· The inflationary cost pressures mentioned were looking to be funded in-year through utilisation of the budget management reserve; this reserve, which was set aside to deal with fluctuations within the budget and built up over the last couple of financial years, had provided the Council with the protection needed in 2022/23. Moving forwards to future years 2023/24 onwards, the Council would not have the benefit of this level ... view the full minutes text for item 63.
Report by Sustainability and Climate Officer, North Devon Council and Torridge District Council (attached).
The Committee considered a report by the Sustainability and Climate Officer (circulated previously) regarding the Environmental Policy – Progress on Implementation.
The Head of Environmental Enhancement highlighted the following to the Committee:
· This report was a requirement of the Environment Policy’s objectives, namely to regularly review and report on progress.
· Investigation was ongoing to install solar panels at Brynsworthy, Barnstaple and the Pannier Market, Barnstaple
· Further Low Carbon Skills Funding had been obtained to produce heat decarbonisation plans for Council owned and tenanted properties.
· In adapting to climate change the Local Government Association Adaptation Toolkit had been supported and an adaptation plan for Devon, Cornwall and the Isles of Scilly was being developed.
· The Yeo Valley Community Woodland extension was going ahead with the planting of 19,000 trees this planting season (starting December 2022).
In response to questions, the Head of Environmental Enhancement gave the following replies:
· The report was realistic in terms of what we could achieve and within the budget available.
· There was no completion date on some projects at present, due to their complexity and wide ranging scope. Lots of research and baselining had taken place over the last year and the pace of delivery would pick up now that the initial 12-month baseline had completed. The baseline gave a clear picture of what the Carbon footprint of the Council looked like and where action was needed to be taken.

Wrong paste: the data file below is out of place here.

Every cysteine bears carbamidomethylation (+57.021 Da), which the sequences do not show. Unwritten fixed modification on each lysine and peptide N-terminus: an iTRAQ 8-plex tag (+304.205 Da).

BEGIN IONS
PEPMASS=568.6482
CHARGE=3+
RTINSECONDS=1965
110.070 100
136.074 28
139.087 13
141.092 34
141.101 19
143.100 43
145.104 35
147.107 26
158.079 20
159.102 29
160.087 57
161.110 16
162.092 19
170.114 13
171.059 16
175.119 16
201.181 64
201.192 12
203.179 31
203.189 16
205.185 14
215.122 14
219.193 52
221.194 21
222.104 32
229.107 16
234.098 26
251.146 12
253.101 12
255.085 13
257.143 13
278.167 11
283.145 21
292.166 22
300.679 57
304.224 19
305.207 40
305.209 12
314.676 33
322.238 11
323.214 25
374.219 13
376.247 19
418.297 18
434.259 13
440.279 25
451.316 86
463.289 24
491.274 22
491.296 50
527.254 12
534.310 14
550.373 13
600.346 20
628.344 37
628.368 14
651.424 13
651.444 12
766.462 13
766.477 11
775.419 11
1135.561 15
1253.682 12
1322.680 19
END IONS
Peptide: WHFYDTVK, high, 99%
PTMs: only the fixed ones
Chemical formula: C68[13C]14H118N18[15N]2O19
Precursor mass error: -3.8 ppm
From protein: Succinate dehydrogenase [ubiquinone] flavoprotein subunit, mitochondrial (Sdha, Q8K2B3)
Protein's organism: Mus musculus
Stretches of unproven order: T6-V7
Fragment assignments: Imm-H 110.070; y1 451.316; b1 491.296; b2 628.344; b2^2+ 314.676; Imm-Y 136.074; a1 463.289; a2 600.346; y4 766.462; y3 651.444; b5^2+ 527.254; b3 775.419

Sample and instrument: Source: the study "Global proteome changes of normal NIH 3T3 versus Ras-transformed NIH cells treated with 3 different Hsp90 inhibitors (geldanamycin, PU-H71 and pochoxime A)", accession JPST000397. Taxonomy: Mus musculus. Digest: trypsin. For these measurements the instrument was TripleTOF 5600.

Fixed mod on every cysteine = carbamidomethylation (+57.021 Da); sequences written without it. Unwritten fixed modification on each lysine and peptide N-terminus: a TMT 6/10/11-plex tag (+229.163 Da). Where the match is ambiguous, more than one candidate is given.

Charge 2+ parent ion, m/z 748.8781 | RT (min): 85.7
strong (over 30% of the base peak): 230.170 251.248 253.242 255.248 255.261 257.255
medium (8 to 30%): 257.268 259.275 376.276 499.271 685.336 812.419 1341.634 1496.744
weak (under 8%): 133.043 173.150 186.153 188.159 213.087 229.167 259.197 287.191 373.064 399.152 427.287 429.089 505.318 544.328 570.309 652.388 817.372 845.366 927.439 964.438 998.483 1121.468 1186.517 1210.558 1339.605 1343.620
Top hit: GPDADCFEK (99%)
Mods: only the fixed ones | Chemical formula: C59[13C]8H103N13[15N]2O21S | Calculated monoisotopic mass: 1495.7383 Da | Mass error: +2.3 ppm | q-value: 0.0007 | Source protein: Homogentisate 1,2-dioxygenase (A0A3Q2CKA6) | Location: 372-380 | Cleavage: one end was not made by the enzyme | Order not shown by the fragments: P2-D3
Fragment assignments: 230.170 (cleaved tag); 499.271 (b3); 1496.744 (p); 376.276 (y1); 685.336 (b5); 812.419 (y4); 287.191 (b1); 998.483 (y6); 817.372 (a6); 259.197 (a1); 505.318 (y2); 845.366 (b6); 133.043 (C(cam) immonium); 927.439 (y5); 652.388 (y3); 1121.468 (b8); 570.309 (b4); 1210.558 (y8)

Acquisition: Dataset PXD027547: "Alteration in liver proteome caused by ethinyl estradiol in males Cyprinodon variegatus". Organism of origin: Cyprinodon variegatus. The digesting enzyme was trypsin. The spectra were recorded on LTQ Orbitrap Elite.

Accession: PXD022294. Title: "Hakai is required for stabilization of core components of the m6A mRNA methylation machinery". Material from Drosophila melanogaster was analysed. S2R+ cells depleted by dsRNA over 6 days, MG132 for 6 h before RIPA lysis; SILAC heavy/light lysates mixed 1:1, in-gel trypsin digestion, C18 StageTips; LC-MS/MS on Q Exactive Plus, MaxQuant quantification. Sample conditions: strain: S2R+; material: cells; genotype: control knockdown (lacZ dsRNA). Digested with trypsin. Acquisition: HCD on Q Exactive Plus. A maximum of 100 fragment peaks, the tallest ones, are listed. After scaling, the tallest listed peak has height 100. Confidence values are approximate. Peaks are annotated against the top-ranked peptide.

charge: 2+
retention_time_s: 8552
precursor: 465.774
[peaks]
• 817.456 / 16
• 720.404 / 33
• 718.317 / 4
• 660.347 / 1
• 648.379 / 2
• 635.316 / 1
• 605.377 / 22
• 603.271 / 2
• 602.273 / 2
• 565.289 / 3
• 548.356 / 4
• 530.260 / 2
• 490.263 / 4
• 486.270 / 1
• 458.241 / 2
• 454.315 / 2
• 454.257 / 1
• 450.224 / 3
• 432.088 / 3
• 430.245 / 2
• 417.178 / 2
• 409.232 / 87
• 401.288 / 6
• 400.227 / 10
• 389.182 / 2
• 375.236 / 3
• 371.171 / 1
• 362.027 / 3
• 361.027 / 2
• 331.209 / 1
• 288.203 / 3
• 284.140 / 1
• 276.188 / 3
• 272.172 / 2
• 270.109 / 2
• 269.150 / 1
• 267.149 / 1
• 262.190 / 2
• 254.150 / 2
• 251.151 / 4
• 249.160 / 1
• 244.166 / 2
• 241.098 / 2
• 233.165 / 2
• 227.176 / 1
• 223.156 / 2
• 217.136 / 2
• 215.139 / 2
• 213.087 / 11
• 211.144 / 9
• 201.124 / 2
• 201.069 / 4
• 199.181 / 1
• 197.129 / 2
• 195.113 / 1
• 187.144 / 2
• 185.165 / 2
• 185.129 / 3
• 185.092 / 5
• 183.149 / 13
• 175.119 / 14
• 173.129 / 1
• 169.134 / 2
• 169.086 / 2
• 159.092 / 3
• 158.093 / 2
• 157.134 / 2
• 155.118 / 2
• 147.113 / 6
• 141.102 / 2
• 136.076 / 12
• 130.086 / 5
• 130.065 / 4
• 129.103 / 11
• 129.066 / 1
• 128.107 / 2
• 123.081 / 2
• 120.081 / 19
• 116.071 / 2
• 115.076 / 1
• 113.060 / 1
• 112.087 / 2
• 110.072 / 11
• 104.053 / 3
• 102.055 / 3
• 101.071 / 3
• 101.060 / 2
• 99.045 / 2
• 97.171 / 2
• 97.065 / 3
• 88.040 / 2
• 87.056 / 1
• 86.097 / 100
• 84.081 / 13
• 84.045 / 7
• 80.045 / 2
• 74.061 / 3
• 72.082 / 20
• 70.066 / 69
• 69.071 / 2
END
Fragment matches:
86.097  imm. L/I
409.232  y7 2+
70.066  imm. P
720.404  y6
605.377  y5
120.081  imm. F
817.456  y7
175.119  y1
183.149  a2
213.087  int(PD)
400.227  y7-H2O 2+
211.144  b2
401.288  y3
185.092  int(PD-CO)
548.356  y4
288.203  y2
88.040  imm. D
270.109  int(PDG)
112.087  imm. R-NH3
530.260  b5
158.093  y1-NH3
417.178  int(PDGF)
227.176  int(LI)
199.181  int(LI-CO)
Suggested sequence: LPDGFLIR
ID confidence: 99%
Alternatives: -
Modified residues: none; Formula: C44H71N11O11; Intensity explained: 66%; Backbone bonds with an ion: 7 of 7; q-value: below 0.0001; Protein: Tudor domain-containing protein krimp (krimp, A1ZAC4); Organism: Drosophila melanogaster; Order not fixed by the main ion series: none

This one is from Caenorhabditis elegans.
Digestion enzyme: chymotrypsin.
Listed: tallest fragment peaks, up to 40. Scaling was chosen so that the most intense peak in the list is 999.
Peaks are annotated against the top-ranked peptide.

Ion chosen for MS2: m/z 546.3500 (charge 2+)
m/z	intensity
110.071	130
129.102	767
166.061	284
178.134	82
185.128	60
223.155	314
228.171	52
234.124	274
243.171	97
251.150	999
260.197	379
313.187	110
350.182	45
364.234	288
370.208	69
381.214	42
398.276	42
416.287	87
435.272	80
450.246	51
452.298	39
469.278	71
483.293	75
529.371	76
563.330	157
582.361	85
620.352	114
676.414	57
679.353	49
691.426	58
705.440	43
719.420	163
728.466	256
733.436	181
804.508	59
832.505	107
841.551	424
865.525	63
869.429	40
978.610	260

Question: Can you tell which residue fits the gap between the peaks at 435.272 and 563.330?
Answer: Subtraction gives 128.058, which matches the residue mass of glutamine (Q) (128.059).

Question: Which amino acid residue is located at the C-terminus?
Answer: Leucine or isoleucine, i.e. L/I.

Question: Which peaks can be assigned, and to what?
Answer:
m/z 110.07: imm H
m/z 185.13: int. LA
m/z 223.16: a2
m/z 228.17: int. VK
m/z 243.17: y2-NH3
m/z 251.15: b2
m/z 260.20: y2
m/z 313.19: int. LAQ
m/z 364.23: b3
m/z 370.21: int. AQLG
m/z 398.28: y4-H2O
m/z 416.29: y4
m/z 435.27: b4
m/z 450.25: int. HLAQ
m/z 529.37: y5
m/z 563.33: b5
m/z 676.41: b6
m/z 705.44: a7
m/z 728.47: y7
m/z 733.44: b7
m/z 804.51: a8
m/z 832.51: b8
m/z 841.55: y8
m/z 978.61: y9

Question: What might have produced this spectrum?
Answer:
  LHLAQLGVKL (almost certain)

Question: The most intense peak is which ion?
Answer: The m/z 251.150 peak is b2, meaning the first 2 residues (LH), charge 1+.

RESOLVED, that the progress of the Environment Policy be noted.
Report by Legal Services (attached).
The Committee considered a report by the Legal Services Officer (circulated previously), regarding the Adoption of Works in Default Policy.
The Senior Solicitor highlighted the following to the Committee:
· This policy sets out the procedures officers should take if works fall into default.
· The adoption of this policy would fulfil an audit requirement to have such a policy in place.
· The policy provided information on who decided when works were in default, and the enforcement action that should be taken.
· The policy also set out at what level and how the Council would work in partnership with other bodies in terms of works in default.
RESOLVED that the Works in Default Policy be adopted.
Adjournment of Meeting
RESOLVED that it being 11.22 am the meeting be adjourned due to the noise disturbance outside the building.
RESOLVED that it being 11.30 am the meeting reconvene.
Report by Service Lead – Home Adaptations, Improvements & Energy Efficiency (attached).
The Committee considered a report by the Service Lead – Home Adaptations, Improvements and Energy Efficiency, (circulated previously) regarding the Energy Company Obligation.
The Service Lead – Home Adaptations, Improvements and Energy Efficiency highlighted the following to the Committee:
· The Government Energy Efficient Scheme started in April 2013.
· In 2017 the Local Authority Flexible Eligibility was introduced into the scheme. This allowed Councils to set their own eligibility criteria for private sector residents not in receipt of any state benefits.
· The criteria for eligibility was published in a Statement of Intent and must support vulnerable people in, or at risk of fuel poverty.
· The Council issued its first Statement of Intent in August 2018 which was amended in January 2021.
· Most declarations signed off were for insulation improvements (loft and/or cavity), first time central heating and boiler replacements.
· Since 2018 there had been 800 declarations signed off and unfortunately a significant drop during the two years of the pandemic.
· The latest version of the scheme, Energy Company Obligation 4, would run until March 2026. Its primary aim was to support low-income households to upgrade their homes and took a fabric first approach.
· One of the most significant changes in this scheme was the requirement for homes at an F or G Energy Performance Certificate (EPC) rating to be improved to D.
· The Energy Company Obligation 4 scheme outlined four separate routes to identify low-income and vulnerable households that could be used under the Local Authority Flexible eligibility.